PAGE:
On Being A Father: Tyler Perry

On Being A Father: Tyler Perry

“All the clichés are real. He really has changed my life. He’s so beautiful and strong and amazing. And he’s a… healer for me, ’cause I look at him and see myself as a little boy. And I’m able to give him all the love and all the things that I never had. It’s really amazing. It’s amazing.”  Tyler Perry

I Love My Daddy This Much!

“It’s Father’s Day and we want to know: what do you love about your Dad? We asked kids to tell us while their Dads secretly listened in. Their responses ranged from funny to sweet but never failed to make their Dads smile.”

On Being A Father: Justin Timberlake

On Being A Father: Justin Timberlake

“It’s incredibly hard, the hardest job in the world and I’ve never been more thankful and grateful to my own mother. Oh, my gosh I’m going to call her right after this actually and just thank her. What you have to do for your kid – it’s an amazing responsibility and the biggest joy ever.”

-Justin Timberlake on The Z100 Morning Show on being a father.

Following Us Is Super Easy

Untitled design (2)

Millennial parents have to hustle to keep up with everything firing off in their busy lives. Don’t worry about adding us into your time management equation, all our content can come right to you. We’re sorta on demand in that way. Whatever social media platform is your jam we occupy it too. So click, follow and don’t forget to tell your mom and dad friends about Relevant Dad, we love hearing from new parents. Don’t forget to click on the image above for our favorite page.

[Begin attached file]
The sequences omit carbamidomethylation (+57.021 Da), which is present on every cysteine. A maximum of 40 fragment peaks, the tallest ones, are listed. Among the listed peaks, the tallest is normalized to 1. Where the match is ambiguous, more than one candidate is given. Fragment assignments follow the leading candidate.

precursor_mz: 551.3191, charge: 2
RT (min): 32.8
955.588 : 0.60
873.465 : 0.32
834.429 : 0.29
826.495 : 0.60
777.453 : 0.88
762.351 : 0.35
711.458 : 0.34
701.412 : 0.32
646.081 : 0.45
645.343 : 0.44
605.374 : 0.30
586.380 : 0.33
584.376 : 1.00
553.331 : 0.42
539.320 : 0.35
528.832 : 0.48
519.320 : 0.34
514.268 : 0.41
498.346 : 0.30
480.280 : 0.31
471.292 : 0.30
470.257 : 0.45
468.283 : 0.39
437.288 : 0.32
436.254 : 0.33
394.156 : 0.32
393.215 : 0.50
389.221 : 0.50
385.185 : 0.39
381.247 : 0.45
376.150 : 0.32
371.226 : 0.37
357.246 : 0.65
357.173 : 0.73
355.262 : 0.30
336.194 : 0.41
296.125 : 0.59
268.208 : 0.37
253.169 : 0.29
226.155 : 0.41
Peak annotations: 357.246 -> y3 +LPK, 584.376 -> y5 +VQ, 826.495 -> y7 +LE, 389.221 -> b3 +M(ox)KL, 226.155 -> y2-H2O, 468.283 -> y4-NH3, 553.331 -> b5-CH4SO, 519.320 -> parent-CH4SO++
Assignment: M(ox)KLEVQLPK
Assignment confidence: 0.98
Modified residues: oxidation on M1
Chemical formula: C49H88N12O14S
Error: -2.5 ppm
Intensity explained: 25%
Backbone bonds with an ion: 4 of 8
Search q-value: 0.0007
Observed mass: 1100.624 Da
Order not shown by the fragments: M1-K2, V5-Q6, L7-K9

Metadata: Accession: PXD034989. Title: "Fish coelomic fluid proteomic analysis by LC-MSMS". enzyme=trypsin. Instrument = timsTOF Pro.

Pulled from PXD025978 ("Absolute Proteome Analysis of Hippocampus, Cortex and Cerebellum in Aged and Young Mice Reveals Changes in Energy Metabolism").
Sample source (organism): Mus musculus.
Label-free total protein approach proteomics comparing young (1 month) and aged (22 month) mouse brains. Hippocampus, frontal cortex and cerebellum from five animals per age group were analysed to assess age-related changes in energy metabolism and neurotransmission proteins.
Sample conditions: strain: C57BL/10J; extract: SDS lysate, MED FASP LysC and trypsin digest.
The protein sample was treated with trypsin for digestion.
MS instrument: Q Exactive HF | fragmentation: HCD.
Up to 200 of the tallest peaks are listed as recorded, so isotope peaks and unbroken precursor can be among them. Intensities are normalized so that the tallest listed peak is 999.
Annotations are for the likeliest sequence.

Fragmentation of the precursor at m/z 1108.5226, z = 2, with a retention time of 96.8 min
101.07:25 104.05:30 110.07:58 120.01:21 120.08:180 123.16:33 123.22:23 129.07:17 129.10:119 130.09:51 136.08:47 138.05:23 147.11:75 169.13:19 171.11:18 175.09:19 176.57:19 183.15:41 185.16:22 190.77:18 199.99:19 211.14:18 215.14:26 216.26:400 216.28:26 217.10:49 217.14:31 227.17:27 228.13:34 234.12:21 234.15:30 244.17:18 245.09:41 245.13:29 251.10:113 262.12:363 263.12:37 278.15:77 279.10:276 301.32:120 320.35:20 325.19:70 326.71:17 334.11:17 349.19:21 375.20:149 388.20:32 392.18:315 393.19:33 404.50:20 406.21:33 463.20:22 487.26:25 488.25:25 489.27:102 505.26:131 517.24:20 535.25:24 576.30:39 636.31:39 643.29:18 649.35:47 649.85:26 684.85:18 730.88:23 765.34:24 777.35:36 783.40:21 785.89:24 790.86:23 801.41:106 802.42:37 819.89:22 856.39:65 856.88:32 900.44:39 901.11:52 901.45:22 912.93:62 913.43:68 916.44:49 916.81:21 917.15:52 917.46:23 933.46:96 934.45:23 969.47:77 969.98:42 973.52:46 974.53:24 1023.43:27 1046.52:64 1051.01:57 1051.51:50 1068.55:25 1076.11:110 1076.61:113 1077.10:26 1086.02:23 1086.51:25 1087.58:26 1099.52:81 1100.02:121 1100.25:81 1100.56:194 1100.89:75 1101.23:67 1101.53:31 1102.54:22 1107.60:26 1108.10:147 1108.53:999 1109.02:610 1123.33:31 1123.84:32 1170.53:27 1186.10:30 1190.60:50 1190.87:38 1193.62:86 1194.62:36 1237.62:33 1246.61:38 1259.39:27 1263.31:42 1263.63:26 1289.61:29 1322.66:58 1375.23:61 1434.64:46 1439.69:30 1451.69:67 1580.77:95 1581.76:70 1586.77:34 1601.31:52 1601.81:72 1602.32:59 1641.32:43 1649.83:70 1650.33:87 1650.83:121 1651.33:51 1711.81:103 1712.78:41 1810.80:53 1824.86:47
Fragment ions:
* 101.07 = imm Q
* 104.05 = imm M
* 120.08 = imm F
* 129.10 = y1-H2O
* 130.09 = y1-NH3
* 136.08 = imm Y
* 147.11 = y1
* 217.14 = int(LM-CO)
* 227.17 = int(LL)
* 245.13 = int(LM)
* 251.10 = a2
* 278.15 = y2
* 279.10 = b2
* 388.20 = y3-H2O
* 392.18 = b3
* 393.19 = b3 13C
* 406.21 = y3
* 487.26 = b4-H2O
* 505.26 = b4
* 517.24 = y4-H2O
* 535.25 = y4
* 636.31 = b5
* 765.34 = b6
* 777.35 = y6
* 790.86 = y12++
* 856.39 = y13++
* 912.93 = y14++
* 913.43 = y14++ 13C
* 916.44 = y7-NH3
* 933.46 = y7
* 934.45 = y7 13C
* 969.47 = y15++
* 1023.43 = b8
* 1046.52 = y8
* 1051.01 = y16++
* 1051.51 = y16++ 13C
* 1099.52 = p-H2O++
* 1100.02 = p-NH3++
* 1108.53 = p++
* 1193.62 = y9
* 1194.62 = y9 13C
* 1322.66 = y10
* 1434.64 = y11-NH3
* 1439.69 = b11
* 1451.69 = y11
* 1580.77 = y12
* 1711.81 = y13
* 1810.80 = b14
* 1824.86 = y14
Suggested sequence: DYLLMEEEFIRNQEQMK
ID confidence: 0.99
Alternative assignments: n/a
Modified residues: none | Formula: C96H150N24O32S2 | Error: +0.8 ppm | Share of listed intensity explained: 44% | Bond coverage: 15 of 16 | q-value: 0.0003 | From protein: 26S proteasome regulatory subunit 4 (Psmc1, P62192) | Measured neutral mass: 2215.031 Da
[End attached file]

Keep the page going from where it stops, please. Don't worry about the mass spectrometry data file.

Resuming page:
We are also on Snapchat now because @garyvee told us we needed to be:


Lastly, you can always reach us at hello@relevantdad.com we love hearing from you.

Men Want to Spend More Time at Home – Even if it Means Taking a Pay Cut

Men Want to Spend More Time at Home – Even if it Means Taking a Pay Cut

Shireen Kanji, University of Leicester

We’re all familiar with what sociologists call “the traditional family”: a straight, married couple, with a male breadwinner who works long hours to support his family, while the woman stays home, takes care of the domestic work, and rears the children. Feminists have long campaigned against the factors which ensure that this the only option – for both men and women. Now, it appears that male breadwinners aren’t too happy with it either.

New research has shown that male breadwinners in high-status jobs, such as managerial roles, are more likely to want to cut back their working hours than other men: even if it involves a drop in their salary.

All work and no play

Here, we use the term “male breadwinners” to describe men who earn the majority of a straight couple’s income. We were unable to include same sex couples in our analysis, because limitations in the data restricted our ability to do so.